The Stats Game, written by Aidan & Maxwell Resnick, begins as if written by two angry old men, which is ironic considering the authors are far from it. In fact, the whiz kids are still teenagers. It doesn’t take long, however, for them to flip the script, for it is the old man’s thinking whose habits they warn against.
Within their first few pages, they harken back to baseball’s steroid era when players like Mark McGwire, Sammy Sosa and others were knocking the ball out of the park with exhilarating, yet juiced and later punitive, regularity.
What are we to make of these records, they propose? Their point is not to complain about a time where baseball’s record book went askew but rather to bring up an overarching theme that sports is contextual, that the numbers we’ve come to associate with sports might not always be what they seem. It might, they argue, be time to look at things a little differently.
As one would expect, analytics play an important part of The Stats Game. “The purpose of a team’s analytics department is to provide players and coaches with data and information that has the potential to improve their production.” For if not, they may be doomed to fail and pay a healthy price in doing so.
The Stats Game, at times basic and overly explanatory and at others quite forward-thinking, will undoubtedly rub some old school sports fans the wrong way. For example, imagine someone telling a manager like Jim Leyland to trust a spreadsheet over his hunches. One gets the feeling the Resnick brothers are perfectly okay with ruffling a few feathers. In fact, that’s their intent. They push analytics but not preachingly so. They allow you to form your own opinions while letting you know where they stand and how they see the future of sports analytics.
We’re not reinventing the wheel when it comes to using statistics to look at sports but the Resnick brothers suggest that might not be such a bad idea. They definitely represent the new generation that might at worst rattle old school thinkers and at best get us looking at sports in a different light.
They spend chapters questioning the usefulness of statistics in different sports, i.e., assists in both basketball and hockey, ERA and batting average in baseball and of course, WAR (Wins Above Replacement), a stat that still makes my head hurt. They proceed to either validate or invalidate these statistics, especially those they label binary statistics (wins and losses, hits and outs, etc.) proposing all the while that if it’s broke, perhaps it’s time we fix it. After all, “sports analytics is all about drawing conclusions.” Misinformation leads to wrong ones.
They warn of the dangers of taking this changing of the guard too lightly. They warn of putting too much emphasis on small sample sizes, rewarding and overpaying players after successful post-seasons and how a team’s long-term success could be jeopardized when the wrong contracts are signed. Are players overvalued for coming through in the clutch? You’re damn right some are, they propose.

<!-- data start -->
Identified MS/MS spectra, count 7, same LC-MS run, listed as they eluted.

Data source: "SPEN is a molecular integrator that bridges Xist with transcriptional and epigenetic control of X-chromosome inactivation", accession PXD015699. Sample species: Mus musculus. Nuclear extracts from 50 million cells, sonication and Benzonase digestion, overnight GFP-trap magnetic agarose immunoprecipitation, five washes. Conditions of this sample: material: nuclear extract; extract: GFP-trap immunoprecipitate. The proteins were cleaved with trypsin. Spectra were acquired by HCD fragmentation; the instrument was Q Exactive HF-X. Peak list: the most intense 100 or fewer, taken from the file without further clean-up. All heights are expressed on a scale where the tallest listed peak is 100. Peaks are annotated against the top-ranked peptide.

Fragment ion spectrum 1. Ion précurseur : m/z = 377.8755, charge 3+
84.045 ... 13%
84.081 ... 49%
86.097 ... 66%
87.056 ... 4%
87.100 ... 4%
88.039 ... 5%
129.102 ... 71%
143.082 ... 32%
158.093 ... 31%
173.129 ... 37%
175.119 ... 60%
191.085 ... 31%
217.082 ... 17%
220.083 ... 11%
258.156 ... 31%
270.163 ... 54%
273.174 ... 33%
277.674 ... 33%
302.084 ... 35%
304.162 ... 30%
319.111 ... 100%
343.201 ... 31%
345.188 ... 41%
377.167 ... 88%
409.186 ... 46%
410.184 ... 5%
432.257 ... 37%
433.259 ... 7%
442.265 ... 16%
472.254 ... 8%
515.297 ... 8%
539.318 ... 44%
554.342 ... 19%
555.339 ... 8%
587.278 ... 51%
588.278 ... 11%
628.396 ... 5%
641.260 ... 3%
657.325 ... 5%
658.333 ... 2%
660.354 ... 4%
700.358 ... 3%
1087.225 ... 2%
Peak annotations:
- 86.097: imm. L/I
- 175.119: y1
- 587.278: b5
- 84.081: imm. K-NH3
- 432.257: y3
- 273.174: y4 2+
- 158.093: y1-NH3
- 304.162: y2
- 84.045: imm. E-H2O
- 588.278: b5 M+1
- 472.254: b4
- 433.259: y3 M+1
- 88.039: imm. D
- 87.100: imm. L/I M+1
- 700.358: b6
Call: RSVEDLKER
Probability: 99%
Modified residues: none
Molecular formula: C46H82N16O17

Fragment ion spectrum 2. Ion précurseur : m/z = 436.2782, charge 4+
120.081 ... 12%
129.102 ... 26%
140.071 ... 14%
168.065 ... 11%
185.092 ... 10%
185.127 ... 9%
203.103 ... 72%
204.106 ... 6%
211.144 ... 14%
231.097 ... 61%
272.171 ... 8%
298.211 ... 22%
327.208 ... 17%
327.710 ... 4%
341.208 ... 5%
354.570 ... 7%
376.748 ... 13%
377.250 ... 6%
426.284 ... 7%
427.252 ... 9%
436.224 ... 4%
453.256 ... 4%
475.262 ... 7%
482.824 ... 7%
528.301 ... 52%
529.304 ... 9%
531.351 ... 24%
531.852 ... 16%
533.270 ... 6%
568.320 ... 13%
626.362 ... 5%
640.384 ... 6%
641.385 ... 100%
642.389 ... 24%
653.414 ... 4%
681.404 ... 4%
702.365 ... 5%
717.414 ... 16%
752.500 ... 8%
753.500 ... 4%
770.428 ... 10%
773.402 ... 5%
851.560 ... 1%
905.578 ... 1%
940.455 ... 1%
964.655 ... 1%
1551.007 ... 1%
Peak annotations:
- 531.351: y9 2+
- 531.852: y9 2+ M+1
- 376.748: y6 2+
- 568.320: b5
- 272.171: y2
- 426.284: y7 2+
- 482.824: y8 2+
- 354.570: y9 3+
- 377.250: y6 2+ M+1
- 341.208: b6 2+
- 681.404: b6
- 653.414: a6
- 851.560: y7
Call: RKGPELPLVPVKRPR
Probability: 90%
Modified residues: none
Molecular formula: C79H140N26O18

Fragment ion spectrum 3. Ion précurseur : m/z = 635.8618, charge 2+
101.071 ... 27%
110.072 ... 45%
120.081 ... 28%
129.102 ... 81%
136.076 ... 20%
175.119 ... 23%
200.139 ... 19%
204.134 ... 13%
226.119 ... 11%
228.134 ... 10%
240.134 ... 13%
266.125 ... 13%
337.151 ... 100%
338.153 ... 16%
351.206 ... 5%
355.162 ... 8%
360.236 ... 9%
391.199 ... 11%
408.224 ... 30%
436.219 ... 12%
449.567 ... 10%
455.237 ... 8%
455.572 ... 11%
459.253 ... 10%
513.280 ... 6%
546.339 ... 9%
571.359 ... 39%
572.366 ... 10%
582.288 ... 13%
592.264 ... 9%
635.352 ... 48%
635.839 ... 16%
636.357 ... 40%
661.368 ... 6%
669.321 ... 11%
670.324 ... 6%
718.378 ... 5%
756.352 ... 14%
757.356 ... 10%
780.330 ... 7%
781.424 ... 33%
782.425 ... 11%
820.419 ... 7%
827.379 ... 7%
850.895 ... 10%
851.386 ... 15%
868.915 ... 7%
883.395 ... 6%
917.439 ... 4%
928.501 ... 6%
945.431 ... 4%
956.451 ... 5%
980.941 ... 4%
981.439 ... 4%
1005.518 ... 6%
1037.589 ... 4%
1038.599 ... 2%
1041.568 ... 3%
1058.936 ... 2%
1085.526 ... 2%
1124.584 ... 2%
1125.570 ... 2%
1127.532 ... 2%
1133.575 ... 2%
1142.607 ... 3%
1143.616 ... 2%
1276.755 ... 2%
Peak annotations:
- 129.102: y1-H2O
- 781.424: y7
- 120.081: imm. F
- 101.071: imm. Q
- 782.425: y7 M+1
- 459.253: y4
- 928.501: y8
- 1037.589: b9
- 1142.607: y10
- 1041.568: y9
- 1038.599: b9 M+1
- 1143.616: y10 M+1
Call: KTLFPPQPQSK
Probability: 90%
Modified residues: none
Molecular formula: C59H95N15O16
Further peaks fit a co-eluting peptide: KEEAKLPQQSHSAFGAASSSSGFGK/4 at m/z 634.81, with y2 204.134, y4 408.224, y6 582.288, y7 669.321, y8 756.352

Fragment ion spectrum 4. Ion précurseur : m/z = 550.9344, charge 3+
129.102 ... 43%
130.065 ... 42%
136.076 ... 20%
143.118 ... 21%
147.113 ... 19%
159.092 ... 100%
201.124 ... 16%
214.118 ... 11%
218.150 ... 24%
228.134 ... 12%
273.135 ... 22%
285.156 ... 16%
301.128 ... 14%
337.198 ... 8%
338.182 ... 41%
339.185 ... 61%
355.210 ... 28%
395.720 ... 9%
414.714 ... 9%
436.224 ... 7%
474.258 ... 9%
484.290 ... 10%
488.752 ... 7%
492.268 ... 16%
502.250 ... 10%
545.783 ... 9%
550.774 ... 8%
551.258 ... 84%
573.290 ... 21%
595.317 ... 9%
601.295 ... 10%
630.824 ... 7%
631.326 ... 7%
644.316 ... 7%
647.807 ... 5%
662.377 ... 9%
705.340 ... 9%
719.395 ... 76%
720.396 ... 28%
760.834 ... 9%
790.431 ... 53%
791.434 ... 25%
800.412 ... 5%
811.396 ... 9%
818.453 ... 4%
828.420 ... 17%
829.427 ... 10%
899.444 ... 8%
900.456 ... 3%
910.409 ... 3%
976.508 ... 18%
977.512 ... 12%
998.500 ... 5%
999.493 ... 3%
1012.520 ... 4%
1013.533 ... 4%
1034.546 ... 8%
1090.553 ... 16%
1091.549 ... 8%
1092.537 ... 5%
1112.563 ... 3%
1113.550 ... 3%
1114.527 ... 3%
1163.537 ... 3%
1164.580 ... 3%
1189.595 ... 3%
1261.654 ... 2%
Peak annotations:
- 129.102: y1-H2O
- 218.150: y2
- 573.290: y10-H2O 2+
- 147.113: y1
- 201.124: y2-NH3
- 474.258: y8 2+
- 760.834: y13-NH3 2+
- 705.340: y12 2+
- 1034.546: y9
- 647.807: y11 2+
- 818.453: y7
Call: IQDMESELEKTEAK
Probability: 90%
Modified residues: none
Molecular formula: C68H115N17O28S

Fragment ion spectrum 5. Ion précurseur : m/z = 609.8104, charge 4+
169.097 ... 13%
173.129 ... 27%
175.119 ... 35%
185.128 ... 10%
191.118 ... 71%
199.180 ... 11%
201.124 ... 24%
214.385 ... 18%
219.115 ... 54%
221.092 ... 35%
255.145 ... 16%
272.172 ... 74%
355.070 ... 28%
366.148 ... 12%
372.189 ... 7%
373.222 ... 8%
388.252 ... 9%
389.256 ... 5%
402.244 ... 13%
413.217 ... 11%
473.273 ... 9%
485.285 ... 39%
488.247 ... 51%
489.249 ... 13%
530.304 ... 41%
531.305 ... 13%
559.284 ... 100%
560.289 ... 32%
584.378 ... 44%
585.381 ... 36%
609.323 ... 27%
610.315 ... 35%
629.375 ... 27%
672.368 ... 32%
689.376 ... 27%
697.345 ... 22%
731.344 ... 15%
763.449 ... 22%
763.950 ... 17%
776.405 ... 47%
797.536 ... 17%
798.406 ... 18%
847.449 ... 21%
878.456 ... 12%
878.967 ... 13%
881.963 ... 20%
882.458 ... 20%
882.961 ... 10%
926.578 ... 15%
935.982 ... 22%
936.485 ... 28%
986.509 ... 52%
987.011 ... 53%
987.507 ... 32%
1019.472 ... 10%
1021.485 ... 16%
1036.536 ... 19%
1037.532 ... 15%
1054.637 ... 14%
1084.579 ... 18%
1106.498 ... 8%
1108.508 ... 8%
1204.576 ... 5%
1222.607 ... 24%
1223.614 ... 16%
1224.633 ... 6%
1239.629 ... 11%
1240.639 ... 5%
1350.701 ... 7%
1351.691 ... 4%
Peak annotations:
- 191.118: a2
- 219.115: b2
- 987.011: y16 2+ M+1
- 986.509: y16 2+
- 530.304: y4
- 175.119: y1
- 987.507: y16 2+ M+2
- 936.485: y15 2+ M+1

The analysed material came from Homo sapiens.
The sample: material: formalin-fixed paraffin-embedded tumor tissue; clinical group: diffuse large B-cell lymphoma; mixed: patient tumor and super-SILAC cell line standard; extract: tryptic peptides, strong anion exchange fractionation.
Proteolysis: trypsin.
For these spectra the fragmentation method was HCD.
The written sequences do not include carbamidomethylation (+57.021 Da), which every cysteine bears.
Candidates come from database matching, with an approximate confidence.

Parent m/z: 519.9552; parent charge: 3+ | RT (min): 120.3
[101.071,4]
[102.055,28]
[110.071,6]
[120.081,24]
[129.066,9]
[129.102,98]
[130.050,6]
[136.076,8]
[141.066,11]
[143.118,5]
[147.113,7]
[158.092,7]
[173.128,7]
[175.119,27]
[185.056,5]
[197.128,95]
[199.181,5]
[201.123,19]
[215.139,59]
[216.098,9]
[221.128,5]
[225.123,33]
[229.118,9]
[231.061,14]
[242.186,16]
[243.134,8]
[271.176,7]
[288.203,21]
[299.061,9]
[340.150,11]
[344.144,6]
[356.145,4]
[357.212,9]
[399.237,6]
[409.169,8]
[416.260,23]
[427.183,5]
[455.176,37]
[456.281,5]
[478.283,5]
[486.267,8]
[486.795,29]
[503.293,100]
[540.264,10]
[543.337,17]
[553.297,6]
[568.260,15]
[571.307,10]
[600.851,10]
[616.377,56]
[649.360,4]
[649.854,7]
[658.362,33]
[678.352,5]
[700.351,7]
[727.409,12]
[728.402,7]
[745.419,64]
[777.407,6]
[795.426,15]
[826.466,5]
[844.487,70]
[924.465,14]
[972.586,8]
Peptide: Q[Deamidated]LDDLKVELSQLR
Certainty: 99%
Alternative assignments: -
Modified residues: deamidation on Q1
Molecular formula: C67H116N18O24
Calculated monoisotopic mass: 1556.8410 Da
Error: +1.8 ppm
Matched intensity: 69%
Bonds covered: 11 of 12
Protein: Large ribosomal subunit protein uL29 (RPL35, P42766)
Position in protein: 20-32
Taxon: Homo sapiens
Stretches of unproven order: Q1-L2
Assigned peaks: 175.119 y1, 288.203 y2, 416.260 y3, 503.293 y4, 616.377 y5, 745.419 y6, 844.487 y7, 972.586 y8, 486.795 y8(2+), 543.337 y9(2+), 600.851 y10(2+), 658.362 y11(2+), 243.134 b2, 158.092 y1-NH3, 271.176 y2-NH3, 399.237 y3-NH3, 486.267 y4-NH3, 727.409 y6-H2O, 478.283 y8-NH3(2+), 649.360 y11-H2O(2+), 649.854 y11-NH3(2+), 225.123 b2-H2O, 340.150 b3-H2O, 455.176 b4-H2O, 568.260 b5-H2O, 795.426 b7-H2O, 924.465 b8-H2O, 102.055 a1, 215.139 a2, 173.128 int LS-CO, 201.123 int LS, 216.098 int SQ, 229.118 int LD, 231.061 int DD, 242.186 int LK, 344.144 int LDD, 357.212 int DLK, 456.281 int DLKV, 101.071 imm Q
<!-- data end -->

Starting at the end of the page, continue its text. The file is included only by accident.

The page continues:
The Resnick brothers remind us that sports are ever-changing. Those who adapt will demonstrate greater success. “Basketball has seen a decrease in mid-range jump shots and an increase in three-pointers. Football has become far more pass-heavy in recent years. Hockey teams have become more strategic when selecting the optimal skaters for specific scenarios. And last but certainly not least, baseball has experienced by far the biggest revolution in the way the game is played amid the Moneyball era.” In fact, there are enough references to the Billy Beane revolution to make Brad Pitt’s hair stand on end. It’s entirely up to the reader to believe the Resnick brothers but they’re convinced of their own argument, so much so that they suggest Pete Carroll made the right decision by passing the ball in the final seconds of Super Bowl XLIX instead of handing it to Marshawn Lynch. Good luck taking that book tour on the road to Seattle.
My favorite part of the book comes towards the end where they bash the media for spreading misinformation and then ridicule sports fans for falling for it hook, line and sinker. While understanding that “journalists” have a job to do, the authors remind us they far too often create a misleading dialogue. “While intelligent and entertaining these analysts do not always convey the most accurate narratives, and their narratives spread throughout the sports community like wildfire. Just because a narrative is popular does not mean it’s accurate.” Let’s be honest, if you’re not watching SportsCenter, or any news program these days with a hefty grain of salt, you should probably turn off your television for fear of further, sheepish behavior.
The Resnick brothers laud the efficient James Harden, bash the stat-stuffing Russell Westbrook (yes, you read that correctly) and explain why some hockey players you’ve probably never heard of are better for their teams than the ones you have.
“Trust logic and probability” they warn over instincts and eye tests. While old school coaches, managers (and yes, readers) may scoff at this new school stance, there is no denying Resnick’s thinking marks a continued trend in that direction. They want to quantify sports as efficiently as possible so that they tell the proper story.
While I didn’t necessarily agree with everything the brothers wrote in The Stats Game, it did remind me of the changing nature of sports in the 21st century. We’ll see if GMs of the future continue to heed that advice.